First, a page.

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Don't Mess With Me!

Heroes Remember

Transcript
For the purpose of discipline, I'll grant this, you've got to have a bit of a gap between an officer and the other rank. The warrant officer is the connecting one, he's the connector between the other ranks and the officer. In other words, nine times out of ten it's the warrant officer that has to tell the officer what to do. It happens all the time I've had it, I've had to tell officers no this, that's a nono, you just don't do it that way. Some officers have been very good about it and says thank you sergeant-major and that was it. But I've had, I had one officer he tried to get, he says, “Sergeant-Major”, he says, “ I don't need you to tell me my business.” I said, “Well alright sir.” So I just let him go and hang himself, very simple. Well, you know it's surprising what you can do as a warrant officer. See my sergeants, all my sergeants we had an officer came to us, a new officer. He called all the warrant officers and the sergeants in and he started to expound, “I am in command of this company, it's not gonna be run the way it's been done. ” He said, “ I am running the company.” About that time I took a casual look around at all my sergeants. They got the message.He lasted one month. We did it by the book. He lasted just one month. He found out eventually the hard way who was running the company.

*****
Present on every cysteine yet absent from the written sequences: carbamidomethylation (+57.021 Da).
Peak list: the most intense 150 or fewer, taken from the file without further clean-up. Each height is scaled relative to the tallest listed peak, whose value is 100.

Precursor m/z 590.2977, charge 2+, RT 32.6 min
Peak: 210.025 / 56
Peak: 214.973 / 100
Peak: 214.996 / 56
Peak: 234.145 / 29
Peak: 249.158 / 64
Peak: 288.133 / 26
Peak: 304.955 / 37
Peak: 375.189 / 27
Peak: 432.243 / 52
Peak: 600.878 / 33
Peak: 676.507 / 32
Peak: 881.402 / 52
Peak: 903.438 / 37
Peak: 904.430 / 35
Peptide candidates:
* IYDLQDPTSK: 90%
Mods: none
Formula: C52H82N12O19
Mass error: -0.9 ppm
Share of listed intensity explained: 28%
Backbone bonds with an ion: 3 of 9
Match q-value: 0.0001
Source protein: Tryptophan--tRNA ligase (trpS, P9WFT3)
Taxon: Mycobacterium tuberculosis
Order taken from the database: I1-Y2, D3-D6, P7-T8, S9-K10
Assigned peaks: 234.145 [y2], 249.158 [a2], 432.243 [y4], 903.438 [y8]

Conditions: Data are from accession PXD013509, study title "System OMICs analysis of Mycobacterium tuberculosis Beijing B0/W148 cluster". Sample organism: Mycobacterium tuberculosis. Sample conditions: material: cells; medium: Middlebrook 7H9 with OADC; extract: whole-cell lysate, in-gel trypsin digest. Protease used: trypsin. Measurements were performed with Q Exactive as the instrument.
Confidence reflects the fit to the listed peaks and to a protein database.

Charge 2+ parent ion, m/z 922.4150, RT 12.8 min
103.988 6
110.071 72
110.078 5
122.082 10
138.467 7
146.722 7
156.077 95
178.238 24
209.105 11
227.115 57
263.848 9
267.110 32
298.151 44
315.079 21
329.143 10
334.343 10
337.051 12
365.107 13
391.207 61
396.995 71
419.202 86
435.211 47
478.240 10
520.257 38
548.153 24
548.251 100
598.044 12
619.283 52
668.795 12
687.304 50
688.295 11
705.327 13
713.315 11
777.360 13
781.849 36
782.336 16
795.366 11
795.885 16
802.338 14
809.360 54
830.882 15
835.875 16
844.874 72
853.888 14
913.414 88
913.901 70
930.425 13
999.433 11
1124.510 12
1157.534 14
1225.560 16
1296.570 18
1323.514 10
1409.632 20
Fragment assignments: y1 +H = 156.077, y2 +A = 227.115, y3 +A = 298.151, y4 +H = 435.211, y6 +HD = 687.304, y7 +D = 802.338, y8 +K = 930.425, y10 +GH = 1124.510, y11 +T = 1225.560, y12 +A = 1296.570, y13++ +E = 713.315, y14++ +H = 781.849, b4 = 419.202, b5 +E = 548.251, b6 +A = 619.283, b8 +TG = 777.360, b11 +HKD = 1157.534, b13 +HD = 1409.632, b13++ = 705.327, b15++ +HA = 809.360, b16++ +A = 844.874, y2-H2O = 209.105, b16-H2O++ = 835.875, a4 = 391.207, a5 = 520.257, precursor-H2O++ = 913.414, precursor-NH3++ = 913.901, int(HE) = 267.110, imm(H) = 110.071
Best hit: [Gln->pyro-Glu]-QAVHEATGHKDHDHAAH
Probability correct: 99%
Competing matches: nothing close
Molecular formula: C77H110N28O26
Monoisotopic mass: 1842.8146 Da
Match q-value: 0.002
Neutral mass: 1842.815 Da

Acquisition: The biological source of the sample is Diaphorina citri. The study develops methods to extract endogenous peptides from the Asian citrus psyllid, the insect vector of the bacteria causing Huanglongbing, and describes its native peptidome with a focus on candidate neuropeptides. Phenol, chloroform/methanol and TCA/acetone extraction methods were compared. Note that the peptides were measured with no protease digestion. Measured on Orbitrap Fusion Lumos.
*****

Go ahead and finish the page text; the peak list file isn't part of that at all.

Description

Mr. Henley discusses the status he held as a Sergeant-Major, and how his NCO's rallied around him when his authority was threatened by a new officer.

Roy Henley

Roy Henley was born in London, Ontario on September 29, 1898. After enlisting in Toronto in 1916 with the 166th Queens Own Rifles, he was discharged with suspected tuberculosis. Mr. Henley re-enlisted, sailed to England aboard the horse transport SS Welshman, and joined the Quebec Regiment. Mr. Henley's recollections are detailed, sometimes graphic and occasionally humorous. His experiences spanned many battles; the Somme, Vimy Ridge, Passchendaele, Cambrai and Arras.

Meta Data
Medium:
Video
Owner:
Veterans Affairs Canada
Duration:
2:10
Person Interviewed:
Roy Henley
War, Conflict or Mission:
First World War
Branch:
Army
Rank:
Sergeant

Copyright / Permission to Reproduce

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